Ensuring sustainable aquaculture: addressing disease, chemical usage and environmental threats in Bangladesh

freshwater aquaculture and uses of antibiotics

Bangladesh, with its agro-based economy, relies heavily on freshwater aquaculture to bridge protein deficits, combat malnutrition and drive economic growth through job creation and foreign exchange gains. However, the flourishing aquaculture industry faces significant challenges, with disease emerging as a major impediment to fish output, particularly in rural areas. Additionally, inadequate water quality management practices, coupled with limited farmer knowledge, pose serious threats to the sustainability of the aquaculture sector.

Disease Challenges in Rural Freshwater Aquaculture

The prevalence of diseases such as epizootic ulcerative syndrome (EUS), fungal infections, and parasite disorders has escalated in Bangladeshi fish farms. Tail and fin rot disease is gaining prominence, further complicating the landscape for rural aquaculture. This rise in diseases is exacerbated by the lack of awareness and knowledge among farmers regarding water quality management.

Water Quality Management in Aquaculture: A Crucial Element

Effective disease prevention in aquaculture hinges on precise water quality management. Maintaining optimal conditions for fish health requires a delicate balance of nutrients and elements, which many farmers struggle to achieve. A lack of understanding of water quality standards results in inadequate pond suitability assessments for fish or shrimp farming. Farmers often resort to reactionary measures, such as the use of pesticides, lime, antibiotics, or modifying water parameters, leading to an unsustainable approach.

Over reliance on Antibiotics and Aqua-Chemicals

Research conducted in Bangladesh’s Rajshahi area revealed a concerning trend among fish farmers. Despite the widespread use of antibiotics and aqua-chemicals, 88% of farmers lacked adequate understanding of these substances, and 81% were unaware of appropriate chemical dosages. Indiscriminate use of aqua-chemicals poses long-term risks to human health and the environment, as 72% of fish farmers were oblivious to these potential impacts.

Hatcheries and Hormone Usage

While hatcheries exhibit better control over fish health due to intensive or semi-intensive methods, hormone usage poses another threat. Induced breeding techniques, which involve injecting hormones for reproduction stimulation, have become prevalent in over a thousand hatcheries across Bangladesh. The use of hormones for sex reversal and artificial reproduction may enhance growth rates but raises concerns about potential negative effects on human and environmental health.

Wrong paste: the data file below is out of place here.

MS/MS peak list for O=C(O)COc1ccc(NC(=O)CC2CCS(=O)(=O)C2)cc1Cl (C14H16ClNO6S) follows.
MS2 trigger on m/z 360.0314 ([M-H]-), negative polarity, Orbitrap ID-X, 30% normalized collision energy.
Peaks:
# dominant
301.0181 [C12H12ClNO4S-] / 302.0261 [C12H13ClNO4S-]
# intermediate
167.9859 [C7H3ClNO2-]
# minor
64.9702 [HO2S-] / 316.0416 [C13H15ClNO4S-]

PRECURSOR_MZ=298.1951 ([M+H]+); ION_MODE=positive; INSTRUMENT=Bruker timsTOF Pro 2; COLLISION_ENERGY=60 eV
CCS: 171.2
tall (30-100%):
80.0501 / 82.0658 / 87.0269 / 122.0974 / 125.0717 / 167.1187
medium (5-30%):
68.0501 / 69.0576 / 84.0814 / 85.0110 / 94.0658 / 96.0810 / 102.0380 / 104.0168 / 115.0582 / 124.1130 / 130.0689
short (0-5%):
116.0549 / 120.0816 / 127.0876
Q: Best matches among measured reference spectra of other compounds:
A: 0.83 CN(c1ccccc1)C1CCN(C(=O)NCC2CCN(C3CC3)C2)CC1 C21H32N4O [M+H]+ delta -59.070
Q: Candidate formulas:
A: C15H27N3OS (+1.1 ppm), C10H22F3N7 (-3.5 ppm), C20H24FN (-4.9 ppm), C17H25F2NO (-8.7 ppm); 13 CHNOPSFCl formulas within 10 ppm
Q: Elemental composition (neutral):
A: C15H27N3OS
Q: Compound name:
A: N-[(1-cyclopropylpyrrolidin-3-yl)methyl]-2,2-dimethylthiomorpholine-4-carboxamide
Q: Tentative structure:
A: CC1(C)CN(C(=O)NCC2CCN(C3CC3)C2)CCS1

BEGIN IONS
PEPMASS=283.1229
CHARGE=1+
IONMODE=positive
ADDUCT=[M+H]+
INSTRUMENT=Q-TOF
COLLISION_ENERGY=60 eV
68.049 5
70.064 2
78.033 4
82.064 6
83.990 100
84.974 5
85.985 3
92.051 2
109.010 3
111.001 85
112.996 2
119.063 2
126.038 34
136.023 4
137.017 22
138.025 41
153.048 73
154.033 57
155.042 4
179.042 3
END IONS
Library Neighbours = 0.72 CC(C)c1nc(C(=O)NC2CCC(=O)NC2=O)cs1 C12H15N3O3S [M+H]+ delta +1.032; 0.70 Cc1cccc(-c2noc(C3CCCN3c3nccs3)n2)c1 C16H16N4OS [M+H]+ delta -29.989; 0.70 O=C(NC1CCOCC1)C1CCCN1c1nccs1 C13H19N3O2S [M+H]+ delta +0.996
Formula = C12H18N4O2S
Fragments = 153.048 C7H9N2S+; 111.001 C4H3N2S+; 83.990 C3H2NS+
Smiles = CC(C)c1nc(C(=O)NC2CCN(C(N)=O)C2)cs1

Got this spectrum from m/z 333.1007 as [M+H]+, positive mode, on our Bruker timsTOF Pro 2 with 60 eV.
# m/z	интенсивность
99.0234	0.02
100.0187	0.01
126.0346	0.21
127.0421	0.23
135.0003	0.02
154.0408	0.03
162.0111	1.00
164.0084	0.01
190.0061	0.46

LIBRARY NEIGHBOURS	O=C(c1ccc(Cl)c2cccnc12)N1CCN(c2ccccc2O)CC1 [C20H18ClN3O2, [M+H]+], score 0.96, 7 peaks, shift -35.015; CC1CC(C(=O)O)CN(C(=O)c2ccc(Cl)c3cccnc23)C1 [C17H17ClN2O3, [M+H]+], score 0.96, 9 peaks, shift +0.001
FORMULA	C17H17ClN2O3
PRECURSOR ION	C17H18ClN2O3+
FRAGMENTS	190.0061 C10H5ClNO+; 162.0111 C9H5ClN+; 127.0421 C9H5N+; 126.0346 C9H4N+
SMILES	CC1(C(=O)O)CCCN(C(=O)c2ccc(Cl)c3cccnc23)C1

Industrial Effluents and Environmental Threats

Beyond aquaculture, untreated industrial waste and wastewater present a threat to wild fisheries resources. Around 200 rivers in Bangladesh receive a significant volume of industrial effluents daily, contaminating ground and surface water with lead, cadmium, arsenic, and chromium. This pollution not only endangers aquatic life but also raises questions about the safety of consuming locally caught fish and shellfish.

Ensuring Sustainable Aquaculture

Addressing the multifaceted challenges facing Bangladesh’s aquaculture industry requires a holistic approach. Firstly, raising awareness among rural farmers about proper water quality management is crucial. Training programs and outreach initiatives can equip them with the knowledge to maintain ideal pond conditions and prevent disease outbreaks.

Moreover, there is a pressing need for education on the responsible use of antibiotics and aqua-chemicals. Farmers must understand the potential long-term impacts on human health and the environment, encouraging the adoption of alternative preventive methods.

Hatcheries, while vital for fish seed production, should explore sustainable alternatives to hormone usage. Research and development initiatives can focus on identifying practices that ensure robust fish health without compromising human and environmental safety.

What We Are Doing

Recognizing the risks associated with the indiscriminate use of antibiotics and aqua-chemicals, FishByte is spearheading awareness campaigns. These campaigns emphasize the long-term impacts on human health and the environment, encouraging farmers to adopt alternative preventive methods and sustainable practices.

Sustainable freshwater aquaculture is essential for Bangladesh’s economic growth, food security, and public health. To achieve this, a concerted effort is required to address the challenges posed by diseases, inadequate water quality management, and the indiscriminate use of chemicals. By empowering rural farmers with knowledge, promoting responsible chemical usage, and implementing stringent environmental regulations, we can ensure a thriving aquaculture sector that benefits both our economy and the well-being of us.